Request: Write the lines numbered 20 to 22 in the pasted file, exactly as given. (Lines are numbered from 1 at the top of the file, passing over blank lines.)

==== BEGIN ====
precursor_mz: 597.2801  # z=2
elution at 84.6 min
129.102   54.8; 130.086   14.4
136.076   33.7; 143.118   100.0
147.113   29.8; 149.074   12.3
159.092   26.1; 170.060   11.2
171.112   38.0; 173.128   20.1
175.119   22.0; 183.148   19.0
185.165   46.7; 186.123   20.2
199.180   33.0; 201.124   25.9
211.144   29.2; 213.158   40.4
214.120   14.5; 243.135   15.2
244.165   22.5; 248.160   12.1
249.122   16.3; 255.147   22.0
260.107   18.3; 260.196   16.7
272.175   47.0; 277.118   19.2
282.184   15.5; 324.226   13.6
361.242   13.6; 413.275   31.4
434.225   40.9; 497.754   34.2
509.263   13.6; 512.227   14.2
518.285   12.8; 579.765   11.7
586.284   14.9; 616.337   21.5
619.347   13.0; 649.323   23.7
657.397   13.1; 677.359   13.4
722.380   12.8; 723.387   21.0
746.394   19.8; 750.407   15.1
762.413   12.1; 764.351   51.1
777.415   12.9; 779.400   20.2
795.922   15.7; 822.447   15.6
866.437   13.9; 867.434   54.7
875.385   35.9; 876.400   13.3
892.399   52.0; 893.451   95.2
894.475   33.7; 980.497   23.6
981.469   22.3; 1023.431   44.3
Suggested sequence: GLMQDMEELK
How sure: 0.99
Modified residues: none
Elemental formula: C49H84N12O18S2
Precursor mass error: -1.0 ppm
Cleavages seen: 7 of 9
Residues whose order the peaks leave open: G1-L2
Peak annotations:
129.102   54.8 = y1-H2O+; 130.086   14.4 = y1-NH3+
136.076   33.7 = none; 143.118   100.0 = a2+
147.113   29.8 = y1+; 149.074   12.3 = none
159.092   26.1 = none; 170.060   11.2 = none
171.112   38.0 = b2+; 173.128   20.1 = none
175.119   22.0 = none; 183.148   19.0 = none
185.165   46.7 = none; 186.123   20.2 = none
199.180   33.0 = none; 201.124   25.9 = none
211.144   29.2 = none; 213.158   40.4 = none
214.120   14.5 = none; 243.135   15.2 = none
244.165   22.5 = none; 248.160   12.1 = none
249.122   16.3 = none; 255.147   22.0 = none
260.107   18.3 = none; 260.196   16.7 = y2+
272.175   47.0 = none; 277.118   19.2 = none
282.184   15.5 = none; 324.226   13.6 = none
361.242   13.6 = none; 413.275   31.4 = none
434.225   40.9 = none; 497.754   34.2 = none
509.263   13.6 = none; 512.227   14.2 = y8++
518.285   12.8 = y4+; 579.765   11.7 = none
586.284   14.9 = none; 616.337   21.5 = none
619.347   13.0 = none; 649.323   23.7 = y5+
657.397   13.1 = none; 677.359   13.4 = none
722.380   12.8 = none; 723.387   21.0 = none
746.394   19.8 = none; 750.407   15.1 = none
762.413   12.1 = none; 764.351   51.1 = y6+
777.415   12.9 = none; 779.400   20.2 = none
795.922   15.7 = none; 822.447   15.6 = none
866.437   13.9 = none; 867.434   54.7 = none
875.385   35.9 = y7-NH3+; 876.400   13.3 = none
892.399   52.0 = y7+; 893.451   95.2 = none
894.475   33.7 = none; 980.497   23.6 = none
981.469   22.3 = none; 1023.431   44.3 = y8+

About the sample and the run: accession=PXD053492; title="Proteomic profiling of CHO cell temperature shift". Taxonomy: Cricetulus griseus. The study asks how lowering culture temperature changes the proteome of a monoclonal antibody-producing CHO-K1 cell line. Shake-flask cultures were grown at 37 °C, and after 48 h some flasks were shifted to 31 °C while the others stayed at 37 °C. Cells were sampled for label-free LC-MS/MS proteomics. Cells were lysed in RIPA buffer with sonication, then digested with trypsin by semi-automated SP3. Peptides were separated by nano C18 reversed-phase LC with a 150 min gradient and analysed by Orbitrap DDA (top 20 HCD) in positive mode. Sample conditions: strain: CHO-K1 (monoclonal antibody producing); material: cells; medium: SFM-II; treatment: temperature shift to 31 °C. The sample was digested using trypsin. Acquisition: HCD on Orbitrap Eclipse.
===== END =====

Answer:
509.263   13.6; 512.227   14.2
518.285   12.8; 579.765   11.7
586.284   14.9; 616.337   21.5